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According to the formulation of entropy as $$S = -\sum_i P(i)\log(P(i))\quad,$$ how do we know that entropy increases with the number of states of a system regardless of their probability distribution? We can show this pretty easily for a system with a uniform distribution of states: $$ S = -N(\frac{1}{N})\log(\frac{1}{N}) = -\log(\frac{1}{N}) $$ Is there a way to show that this is the case for any arbitrary probability distribution?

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    $\begingroup$ I don't know if I understand: If $p_0 =1$ and $p_i=0$ for $i \neq 0$, then $S=0$, irrespective of $N$. So take first $q_i=1/N$ for all $i$ and a fixed $N_q=N$, then pick $p_i$ as described above with $N_p=N+1$. The entropy associated to the $q_i$, $S_q=\log N$, is larger than the entropy associated to the $p_i$, $S_p=0$, although $N_q < N_p$. Do I miss something here? Could you give a reference of this statement you're referring to? $\endgroup$ Feb 4 at 20:58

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If you have an isolated system, you can use Boltzmann's entropy formula $ S = k_{b}log(W)$ where W is the number of accessible microstates. You can see that here, as the number of accessible states increases, the entropy increases as well.

Now for any given system (isolated or not), you can find an isolated system that encapsulates it. For that "bigger" system you can use the above logic to show that entropy increases as number of accessible microstates increase.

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As stated the question does not work out. When doing statistical physics a system does not have an entropy, an ensemble has! (We get around this in macroscopic thermodynamics by assuming that the average over time for a system in equilibrium is the same as the ensemble average, or by thinking of the different parts of the system as the ensemble).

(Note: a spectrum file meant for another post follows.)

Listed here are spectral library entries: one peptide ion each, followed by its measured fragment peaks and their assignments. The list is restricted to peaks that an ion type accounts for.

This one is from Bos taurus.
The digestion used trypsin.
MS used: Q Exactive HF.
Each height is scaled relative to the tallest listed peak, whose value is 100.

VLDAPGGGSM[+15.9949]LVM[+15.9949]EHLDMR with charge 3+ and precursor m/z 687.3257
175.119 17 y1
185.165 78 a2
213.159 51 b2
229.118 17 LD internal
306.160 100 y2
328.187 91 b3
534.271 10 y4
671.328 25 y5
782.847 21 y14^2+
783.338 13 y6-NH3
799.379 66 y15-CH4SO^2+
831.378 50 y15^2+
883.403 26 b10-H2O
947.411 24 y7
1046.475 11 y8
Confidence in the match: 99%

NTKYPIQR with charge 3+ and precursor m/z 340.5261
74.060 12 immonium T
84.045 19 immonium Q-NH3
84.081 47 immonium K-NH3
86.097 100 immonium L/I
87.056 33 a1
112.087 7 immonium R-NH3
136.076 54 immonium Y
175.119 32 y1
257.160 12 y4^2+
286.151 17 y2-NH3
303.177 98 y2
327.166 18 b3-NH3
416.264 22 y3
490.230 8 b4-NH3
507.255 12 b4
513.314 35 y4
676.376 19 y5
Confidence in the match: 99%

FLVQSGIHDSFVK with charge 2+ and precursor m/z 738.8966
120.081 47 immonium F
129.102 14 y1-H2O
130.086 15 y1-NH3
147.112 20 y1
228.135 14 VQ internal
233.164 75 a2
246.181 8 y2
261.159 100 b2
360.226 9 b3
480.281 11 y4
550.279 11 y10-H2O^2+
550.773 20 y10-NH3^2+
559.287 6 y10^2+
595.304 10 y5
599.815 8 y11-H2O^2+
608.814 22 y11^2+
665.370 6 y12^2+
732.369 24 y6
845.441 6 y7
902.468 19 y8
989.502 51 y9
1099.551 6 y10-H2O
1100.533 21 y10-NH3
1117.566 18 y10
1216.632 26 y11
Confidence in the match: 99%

So you can't ask the question whether the system's entropy increases as you increase the number of states, it is just an invalid question.

You can ask how the entropy in a given ensemble of states changes as you increase the system size, but you have to define the ensemble (that is how the systems are prepared) as well.

For example, consider an ensemble when you assume uniform distribution over all accessible states. Then you are in the microcanonical ensemble. (And usually let your prepared energy $E$ increase proportionally to system size so that the limit makes sense).

Another possibility is to consider the canonical ensemble, where your system is couple to a thermal bath of a given temperature $T$. In this case the statement is also true in the thermodynamic limit.

It is not in general true for arbitrary non-equilibrium ensembles. E.g. you can keep the entropy constant by preparing the system in the state $\rho = \lvert 0 \rangle \langle 0 \rvert$ as your number of states increases.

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  • $\begingroup$ Yes, for macroscopic systems (and under the assumption that the time average of the fluctuations is the ensemble average). You can't measure the entropy of a single atom coupled to a thermal bath (without measuring its state again and again – which is equivalent to considering an ensemble). $\endgroup$ Feb 4 at 21:11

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